A Long Day’s Journey into Night

That was the name of a play, the script of which I once took out of a library, but never got around to reading it.

It sparked a momentary interest in Eugene O’Neill’s work, but I found it a little hard to understand.  Of course, back then, when I knew little about anything, it was basically a mystery.

It did fuel a brief dalliance with books with a deeper meaning for a short time, one of which was Alan Sillitoe’s Saturday Night and Sunday Morning, but more intriguing of his works was called The Loneliness of the Long-Distance Runner.

While it could be said the literal meaning of that title was rather true, having done a little long-distance running mostly in the final years of school, and realizing it was a lonely sport, it was probably the first time I discovered allegory.

But aside from all that, it led to a foray into more salacious books such as The Postman Always Rings Twice.

And, don’t get me started on D H Lawrence’s Lady Chatterley’s Lover.

However, I’m doing my usual digression, so back to the point…

Taking it in the literal sense, you can do a long day’s work, not get finished by the time you are supposed to go home, and then decide to burn the midnight oil, i.e., work on into the night.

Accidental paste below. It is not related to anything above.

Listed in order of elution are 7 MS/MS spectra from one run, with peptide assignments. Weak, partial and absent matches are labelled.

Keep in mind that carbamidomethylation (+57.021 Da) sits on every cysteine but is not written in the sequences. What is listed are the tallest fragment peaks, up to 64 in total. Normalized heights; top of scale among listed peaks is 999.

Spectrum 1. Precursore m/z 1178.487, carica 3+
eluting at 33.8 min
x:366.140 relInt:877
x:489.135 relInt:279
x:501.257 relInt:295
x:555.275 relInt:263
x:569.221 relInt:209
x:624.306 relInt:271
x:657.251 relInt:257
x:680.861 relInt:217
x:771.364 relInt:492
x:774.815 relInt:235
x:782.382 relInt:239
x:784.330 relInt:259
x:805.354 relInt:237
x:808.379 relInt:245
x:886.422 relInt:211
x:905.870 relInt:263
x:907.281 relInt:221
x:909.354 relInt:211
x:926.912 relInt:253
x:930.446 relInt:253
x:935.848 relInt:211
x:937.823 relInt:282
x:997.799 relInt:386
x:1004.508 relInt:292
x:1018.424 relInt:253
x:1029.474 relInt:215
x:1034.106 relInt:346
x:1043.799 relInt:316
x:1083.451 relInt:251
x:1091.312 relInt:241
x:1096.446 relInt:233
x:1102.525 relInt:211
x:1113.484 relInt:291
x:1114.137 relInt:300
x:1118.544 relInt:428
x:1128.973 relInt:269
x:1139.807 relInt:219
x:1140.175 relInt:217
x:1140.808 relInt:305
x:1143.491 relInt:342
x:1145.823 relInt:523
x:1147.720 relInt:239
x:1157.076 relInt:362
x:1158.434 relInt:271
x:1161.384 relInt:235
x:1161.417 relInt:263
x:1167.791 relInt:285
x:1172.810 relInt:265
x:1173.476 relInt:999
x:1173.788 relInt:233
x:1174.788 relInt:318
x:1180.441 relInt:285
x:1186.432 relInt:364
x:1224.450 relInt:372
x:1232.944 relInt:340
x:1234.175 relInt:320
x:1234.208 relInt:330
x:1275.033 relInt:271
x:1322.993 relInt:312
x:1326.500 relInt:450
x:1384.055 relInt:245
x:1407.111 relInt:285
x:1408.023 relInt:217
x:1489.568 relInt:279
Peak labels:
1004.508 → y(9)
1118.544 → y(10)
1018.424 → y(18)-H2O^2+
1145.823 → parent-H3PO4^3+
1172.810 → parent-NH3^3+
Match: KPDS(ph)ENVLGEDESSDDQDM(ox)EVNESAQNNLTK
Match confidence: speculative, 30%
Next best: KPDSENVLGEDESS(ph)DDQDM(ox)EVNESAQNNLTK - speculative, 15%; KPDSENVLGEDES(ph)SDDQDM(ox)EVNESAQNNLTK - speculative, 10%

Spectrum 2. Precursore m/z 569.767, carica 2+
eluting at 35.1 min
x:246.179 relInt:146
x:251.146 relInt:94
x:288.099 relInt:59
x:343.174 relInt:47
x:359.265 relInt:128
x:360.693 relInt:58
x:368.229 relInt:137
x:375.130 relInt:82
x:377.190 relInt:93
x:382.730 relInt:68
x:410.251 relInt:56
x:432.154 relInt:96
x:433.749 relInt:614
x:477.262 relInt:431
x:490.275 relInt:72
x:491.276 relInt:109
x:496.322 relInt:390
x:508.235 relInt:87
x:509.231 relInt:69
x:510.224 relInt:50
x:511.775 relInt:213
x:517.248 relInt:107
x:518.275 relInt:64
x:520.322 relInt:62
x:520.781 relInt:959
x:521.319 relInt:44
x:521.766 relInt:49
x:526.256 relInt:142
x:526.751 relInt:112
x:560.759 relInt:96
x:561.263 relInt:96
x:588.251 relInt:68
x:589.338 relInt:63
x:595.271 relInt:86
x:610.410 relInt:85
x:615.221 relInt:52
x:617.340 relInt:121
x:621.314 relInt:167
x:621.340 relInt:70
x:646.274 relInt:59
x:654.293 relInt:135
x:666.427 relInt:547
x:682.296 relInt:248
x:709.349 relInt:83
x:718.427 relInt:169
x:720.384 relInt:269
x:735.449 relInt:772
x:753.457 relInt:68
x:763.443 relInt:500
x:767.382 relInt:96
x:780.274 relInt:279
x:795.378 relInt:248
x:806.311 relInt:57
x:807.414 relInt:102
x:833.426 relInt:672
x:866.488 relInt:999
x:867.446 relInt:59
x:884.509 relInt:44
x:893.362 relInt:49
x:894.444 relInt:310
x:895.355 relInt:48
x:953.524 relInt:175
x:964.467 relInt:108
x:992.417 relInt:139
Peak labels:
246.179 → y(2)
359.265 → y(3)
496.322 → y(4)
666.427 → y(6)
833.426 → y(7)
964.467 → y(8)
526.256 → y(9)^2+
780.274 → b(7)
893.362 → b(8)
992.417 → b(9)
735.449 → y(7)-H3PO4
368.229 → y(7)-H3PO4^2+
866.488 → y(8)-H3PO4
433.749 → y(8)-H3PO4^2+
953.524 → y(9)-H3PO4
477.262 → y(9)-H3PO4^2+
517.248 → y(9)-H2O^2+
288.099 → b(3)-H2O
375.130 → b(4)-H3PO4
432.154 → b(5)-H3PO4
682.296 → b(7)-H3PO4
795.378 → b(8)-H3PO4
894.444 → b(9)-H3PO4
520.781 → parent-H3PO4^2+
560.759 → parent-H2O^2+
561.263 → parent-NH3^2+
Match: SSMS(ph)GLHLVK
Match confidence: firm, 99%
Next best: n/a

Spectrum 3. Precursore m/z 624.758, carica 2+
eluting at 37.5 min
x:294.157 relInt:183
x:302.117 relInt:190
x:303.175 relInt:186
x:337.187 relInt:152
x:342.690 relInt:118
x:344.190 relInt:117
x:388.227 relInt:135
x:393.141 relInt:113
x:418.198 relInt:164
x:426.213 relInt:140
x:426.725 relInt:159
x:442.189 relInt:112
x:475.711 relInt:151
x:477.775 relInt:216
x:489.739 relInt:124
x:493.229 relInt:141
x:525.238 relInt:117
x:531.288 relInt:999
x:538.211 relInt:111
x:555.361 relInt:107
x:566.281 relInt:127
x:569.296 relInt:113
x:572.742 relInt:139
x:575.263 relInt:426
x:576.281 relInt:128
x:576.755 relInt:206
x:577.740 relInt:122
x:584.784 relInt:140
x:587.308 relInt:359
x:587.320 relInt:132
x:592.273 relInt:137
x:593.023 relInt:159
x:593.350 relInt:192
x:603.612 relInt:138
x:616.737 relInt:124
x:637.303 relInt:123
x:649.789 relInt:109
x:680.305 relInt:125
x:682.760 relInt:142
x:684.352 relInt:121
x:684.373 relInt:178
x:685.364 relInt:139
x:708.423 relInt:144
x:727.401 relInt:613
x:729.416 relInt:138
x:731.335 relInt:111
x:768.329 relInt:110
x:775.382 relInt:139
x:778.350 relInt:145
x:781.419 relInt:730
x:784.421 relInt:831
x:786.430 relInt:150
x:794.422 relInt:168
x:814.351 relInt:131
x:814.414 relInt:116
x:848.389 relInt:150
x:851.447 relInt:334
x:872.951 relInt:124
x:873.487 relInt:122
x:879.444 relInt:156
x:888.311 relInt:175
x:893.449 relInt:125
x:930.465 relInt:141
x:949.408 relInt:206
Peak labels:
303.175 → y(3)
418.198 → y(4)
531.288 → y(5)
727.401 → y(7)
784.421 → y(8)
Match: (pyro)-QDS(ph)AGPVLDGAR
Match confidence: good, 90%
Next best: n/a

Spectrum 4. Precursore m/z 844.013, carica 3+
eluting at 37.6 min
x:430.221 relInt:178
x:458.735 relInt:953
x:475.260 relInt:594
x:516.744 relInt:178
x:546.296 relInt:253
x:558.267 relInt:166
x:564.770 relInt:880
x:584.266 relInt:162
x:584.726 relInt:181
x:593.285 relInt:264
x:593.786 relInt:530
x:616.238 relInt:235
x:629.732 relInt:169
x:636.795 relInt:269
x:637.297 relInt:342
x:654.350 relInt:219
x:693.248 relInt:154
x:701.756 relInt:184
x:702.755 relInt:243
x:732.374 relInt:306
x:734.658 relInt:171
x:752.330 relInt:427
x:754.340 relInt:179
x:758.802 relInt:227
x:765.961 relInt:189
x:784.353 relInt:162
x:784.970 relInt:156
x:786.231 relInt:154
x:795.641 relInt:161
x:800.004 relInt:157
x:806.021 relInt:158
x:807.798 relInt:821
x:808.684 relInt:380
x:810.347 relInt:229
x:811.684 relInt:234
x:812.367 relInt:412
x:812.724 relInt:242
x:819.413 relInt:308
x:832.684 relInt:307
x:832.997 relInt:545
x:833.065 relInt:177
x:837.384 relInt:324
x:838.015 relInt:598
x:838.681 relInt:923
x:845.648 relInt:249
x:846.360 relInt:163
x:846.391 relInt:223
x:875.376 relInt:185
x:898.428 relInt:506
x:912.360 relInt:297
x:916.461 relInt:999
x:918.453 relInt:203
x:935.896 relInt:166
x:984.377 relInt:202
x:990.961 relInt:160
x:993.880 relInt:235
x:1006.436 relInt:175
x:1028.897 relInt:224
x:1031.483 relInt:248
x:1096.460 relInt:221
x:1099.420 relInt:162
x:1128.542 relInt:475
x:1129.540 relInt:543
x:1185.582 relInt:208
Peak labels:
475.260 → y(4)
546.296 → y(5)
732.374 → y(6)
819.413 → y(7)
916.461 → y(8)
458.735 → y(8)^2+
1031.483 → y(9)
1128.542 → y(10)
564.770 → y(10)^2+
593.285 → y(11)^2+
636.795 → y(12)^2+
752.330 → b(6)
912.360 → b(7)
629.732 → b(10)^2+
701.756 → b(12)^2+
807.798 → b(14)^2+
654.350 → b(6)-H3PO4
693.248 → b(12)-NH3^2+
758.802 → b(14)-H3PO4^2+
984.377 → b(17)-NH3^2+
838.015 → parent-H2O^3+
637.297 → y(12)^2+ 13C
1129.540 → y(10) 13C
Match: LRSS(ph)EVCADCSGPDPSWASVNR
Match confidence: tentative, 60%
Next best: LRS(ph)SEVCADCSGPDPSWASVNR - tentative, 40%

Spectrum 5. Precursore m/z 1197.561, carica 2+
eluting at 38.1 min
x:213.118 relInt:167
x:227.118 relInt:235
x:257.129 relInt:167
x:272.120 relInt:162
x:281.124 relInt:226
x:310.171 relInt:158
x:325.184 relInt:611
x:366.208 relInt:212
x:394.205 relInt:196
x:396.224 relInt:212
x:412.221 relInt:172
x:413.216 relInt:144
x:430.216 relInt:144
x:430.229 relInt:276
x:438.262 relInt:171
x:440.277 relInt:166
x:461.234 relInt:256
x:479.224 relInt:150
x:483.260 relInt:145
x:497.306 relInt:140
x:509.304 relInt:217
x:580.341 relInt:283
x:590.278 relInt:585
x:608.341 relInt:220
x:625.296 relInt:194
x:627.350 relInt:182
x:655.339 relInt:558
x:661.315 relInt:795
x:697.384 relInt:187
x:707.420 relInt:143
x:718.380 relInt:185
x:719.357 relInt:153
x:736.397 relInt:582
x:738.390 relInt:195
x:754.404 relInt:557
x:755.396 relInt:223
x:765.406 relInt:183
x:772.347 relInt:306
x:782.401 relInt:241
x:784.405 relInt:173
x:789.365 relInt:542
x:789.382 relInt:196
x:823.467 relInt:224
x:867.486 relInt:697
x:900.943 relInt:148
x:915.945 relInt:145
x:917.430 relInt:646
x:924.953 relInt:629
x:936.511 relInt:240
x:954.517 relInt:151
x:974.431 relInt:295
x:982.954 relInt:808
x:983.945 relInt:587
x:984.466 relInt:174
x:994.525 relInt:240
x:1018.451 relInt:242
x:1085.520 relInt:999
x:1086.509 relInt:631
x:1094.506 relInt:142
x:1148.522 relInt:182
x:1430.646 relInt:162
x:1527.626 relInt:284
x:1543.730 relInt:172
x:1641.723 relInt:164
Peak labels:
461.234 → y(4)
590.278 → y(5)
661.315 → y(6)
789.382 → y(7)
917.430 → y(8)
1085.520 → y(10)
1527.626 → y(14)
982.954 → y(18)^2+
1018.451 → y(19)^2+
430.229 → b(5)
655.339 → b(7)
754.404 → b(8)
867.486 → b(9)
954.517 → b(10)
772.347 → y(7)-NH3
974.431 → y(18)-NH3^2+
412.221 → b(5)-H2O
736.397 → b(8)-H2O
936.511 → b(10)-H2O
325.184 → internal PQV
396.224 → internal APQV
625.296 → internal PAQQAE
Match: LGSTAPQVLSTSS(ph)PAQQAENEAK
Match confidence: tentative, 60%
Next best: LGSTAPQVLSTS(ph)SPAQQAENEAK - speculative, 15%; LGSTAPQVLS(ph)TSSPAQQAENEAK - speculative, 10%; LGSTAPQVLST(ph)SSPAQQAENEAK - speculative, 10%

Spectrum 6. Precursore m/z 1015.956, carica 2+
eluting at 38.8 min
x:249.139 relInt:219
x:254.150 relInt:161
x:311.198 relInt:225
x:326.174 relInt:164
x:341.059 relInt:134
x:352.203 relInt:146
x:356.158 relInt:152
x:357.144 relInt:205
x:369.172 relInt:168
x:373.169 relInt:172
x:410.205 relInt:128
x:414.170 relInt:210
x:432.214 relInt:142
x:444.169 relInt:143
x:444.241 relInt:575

And some days, you know the ones, where time literally drags, and it feels like forever before it’s time to go home, sometimes in darkness, for a variety of reasons, not just the obvious!

Other times, like when reading a good book, you pick it up in the morning, and the next thing you know, it’s night, and the day is gone.  That was a ‘journey’ but a pleasant one.  Long ago, that used to happen to me a lot.

Now, I hardly get time to read, let alone write, and for some strange reason, retirement is much harder than being at work.

Perhaps I should have taken those time management courses when they were offered.

3 thoughts on “A Long Day’s Journey into Night

  1. I trust you were being ironic about the time management courses. I used to teach those courses, and I always began by revealing that time itself is beyond our ability to manage. It is our own priorities and choices that need to be managed. And that is an amazingly tough row to hoe; mostly because other people’s priorities and choices keep interfering with ours!

    Liked by 1 person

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